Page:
On the initial test drive all the upshifts were pretty firm, but I still had the harsh downshifts from 3-2 and 2-1 after several shift cycles the 1-2 and 2-3 seemed to get better. None of the other shifts seemed to be any different at all; was this just a case where the computer can simply not adapt to the higher output pressure of the AMG solenoids? I uninstalled the tuner again (which I probably should have done this from the start), and drove the vehicle without the tuner installed. Right off the bat the shifts were noticeably different (softer), and after several shift cycles the computer adapted the shift feel and everything (including the downshifts) felt normal. At this point I was really thinking that the tuner is to blame. One thing that we have learned over the years is to test and retest, and also to ask yourself, “Can I duplicate the problem again?” I decided to reinstall the tuner and find out if I could duplicate the problem, and sure enough, when the tuner was installed the shift feel changed and the downshift clunk returned. At this point I knew that the tuner (rather than the solenoids) was causing the issue, but why? More importantly, how do I find out why?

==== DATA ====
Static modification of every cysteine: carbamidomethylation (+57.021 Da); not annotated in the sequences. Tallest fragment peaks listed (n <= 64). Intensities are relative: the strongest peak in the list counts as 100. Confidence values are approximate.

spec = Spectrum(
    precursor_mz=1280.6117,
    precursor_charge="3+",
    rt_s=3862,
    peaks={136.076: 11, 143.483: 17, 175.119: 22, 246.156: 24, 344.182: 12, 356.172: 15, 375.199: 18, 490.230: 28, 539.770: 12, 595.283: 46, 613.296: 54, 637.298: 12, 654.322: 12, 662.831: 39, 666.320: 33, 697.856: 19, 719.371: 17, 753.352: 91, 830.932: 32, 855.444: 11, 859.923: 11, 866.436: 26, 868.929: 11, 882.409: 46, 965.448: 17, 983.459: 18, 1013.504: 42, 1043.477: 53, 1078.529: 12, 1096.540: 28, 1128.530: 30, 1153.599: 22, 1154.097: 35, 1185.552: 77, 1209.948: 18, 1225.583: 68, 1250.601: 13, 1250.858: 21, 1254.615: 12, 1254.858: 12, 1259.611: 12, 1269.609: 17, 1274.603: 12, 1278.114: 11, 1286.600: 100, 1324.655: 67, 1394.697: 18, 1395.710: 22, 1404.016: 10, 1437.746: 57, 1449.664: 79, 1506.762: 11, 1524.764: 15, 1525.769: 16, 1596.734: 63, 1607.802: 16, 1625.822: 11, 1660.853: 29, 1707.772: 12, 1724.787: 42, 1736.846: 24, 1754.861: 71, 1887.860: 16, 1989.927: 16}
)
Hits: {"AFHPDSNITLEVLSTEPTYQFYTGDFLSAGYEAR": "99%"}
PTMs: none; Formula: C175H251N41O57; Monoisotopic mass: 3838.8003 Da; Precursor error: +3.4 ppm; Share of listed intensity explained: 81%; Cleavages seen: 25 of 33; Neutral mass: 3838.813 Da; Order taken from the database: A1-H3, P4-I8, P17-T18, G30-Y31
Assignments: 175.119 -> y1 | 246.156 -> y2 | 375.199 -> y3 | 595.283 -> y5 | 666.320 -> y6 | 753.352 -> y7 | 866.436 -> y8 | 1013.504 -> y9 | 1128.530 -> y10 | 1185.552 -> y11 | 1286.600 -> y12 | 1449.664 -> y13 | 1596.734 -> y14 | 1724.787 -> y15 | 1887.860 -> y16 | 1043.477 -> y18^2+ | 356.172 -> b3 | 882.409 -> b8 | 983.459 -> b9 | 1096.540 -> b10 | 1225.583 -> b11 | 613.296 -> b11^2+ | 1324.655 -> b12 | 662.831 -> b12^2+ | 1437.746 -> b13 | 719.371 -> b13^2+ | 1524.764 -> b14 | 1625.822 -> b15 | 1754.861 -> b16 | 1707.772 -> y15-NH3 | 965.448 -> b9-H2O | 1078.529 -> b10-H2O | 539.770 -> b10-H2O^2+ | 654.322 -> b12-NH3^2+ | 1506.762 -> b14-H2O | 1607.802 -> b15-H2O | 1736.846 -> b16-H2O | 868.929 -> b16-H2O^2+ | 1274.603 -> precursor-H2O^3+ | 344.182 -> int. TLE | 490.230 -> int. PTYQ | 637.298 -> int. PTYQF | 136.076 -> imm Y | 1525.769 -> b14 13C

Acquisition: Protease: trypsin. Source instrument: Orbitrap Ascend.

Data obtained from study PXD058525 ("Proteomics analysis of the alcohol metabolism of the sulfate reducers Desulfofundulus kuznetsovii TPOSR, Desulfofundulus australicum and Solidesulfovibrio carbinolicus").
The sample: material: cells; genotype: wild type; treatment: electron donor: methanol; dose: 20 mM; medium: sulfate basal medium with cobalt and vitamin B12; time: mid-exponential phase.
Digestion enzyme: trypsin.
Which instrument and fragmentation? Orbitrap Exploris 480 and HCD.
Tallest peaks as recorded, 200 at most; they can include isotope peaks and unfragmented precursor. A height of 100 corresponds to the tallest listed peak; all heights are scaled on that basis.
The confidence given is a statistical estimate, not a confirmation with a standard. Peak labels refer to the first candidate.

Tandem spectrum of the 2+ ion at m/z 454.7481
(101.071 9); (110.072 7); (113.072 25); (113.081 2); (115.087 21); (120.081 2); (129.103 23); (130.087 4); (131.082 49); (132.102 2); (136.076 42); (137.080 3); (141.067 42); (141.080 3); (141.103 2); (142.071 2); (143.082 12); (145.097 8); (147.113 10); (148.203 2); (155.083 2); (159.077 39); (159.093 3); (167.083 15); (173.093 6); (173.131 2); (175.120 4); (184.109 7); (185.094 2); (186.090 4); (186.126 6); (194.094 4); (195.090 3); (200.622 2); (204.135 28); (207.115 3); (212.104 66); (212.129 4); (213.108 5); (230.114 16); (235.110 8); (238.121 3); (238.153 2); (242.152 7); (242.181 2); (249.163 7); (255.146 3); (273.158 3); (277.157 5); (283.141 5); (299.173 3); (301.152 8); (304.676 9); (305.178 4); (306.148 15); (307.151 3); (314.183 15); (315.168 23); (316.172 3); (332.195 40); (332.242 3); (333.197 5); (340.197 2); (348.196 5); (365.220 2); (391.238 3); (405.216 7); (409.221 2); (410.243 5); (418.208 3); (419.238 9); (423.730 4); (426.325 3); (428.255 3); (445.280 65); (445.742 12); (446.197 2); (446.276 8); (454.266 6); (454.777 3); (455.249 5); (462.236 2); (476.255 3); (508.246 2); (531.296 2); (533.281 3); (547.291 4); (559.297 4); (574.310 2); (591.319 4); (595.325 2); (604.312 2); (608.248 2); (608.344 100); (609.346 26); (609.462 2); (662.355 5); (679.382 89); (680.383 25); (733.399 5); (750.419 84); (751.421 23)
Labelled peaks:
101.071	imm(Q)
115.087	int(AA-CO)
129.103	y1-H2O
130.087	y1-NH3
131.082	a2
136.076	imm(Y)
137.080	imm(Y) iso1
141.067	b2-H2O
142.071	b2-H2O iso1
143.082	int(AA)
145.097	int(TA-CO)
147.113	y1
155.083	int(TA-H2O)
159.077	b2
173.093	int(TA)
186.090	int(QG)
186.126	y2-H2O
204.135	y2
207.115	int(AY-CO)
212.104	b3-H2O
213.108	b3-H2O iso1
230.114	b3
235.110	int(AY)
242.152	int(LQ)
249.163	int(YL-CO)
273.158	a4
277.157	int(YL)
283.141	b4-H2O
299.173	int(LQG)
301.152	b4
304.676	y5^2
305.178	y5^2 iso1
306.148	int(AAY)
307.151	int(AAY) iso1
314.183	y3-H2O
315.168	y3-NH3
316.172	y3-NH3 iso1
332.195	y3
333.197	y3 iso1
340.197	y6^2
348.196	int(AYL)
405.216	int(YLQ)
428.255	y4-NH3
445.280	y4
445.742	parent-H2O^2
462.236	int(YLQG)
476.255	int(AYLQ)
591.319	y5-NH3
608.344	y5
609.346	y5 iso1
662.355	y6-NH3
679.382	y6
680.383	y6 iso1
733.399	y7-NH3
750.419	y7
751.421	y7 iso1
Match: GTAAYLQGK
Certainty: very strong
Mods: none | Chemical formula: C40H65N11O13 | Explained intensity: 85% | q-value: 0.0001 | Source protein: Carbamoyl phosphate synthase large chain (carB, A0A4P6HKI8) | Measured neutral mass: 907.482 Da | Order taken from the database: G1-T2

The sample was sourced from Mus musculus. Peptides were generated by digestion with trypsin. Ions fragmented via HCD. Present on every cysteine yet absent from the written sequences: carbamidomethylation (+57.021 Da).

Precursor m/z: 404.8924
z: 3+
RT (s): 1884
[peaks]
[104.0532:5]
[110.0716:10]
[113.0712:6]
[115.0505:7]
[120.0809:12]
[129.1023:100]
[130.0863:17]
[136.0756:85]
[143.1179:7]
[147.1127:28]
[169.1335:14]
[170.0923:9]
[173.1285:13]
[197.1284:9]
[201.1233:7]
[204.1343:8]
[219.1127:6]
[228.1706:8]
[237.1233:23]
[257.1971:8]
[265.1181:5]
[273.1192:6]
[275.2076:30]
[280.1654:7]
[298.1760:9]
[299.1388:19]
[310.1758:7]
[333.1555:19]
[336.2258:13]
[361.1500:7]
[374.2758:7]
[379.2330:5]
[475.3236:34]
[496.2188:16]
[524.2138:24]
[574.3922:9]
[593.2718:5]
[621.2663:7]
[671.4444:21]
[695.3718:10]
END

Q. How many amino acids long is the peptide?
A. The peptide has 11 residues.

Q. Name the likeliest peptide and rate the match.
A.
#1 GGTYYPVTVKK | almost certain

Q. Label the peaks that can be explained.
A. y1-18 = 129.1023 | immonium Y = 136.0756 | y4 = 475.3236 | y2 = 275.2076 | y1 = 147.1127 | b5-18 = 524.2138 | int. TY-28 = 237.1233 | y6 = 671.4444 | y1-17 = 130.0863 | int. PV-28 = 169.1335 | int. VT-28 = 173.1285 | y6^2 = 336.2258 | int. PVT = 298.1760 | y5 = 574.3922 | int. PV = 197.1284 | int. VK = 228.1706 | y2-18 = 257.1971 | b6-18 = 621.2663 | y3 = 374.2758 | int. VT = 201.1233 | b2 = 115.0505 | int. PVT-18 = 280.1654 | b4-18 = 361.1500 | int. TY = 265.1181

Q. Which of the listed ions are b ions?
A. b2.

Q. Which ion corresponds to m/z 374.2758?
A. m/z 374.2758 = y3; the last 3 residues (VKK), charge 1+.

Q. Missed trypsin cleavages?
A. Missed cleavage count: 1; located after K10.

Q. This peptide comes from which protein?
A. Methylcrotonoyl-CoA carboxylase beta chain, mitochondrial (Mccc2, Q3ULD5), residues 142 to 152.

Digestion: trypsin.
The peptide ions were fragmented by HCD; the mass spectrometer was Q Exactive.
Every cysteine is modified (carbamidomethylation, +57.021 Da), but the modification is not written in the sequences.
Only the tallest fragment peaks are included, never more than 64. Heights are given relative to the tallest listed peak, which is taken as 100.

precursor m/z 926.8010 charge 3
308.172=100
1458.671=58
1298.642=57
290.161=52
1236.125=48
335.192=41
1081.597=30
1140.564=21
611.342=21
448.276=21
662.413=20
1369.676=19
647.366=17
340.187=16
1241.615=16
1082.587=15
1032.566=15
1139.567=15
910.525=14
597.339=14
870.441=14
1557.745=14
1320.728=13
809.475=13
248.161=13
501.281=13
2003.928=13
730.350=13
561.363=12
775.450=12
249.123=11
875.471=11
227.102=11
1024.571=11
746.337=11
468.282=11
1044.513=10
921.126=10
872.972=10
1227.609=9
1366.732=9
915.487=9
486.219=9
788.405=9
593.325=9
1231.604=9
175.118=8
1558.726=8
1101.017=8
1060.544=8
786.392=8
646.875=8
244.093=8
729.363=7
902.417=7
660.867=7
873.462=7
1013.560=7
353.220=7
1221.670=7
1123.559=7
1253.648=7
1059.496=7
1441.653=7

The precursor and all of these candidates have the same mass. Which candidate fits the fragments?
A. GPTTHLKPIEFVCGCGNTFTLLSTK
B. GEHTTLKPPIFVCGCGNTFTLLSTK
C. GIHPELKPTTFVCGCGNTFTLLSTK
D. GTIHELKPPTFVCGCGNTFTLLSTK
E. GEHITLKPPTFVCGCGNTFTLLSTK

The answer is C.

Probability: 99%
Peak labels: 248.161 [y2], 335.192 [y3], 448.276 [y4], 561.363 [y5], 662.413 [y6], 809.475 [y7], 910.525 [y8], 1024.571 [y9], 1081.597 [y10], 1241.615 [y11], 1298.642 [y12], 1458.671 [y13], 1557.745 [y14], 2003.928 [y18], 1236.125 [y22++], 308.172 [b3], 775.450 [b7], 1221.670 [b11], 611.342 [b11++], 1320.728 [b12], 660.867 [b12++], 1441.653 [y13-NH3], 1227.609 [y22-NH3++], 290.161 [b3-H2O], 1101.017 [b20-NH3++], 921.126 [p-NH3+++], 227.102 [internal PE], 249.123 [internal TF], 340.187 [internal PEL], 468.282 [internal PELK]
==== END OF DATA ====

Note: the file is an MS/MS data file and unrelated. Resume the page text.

I have an HP tuner interface that I covered when I wrote about the 6L80, [Figure 2], so I looked to see if this Chrysler was a “supported” vehicle, and sure enough it was.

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Figure 2

This gave me a way to see the details of the tune. This type of software, whether it be HP Tuners, EFI Live, or something similar is the only thing that gives this type of X-ray vision to see inside the table values of an ECU. The next step was to reinstall the tuner and hook up the HP tuner interface. After “pulling” the tune out of the vehicle and looking at the many editable parameters, something caught my eye: it was under the “adaptive” tab [Figure 3]. Was this the root cause of all of the issues? It sure looked like it could be.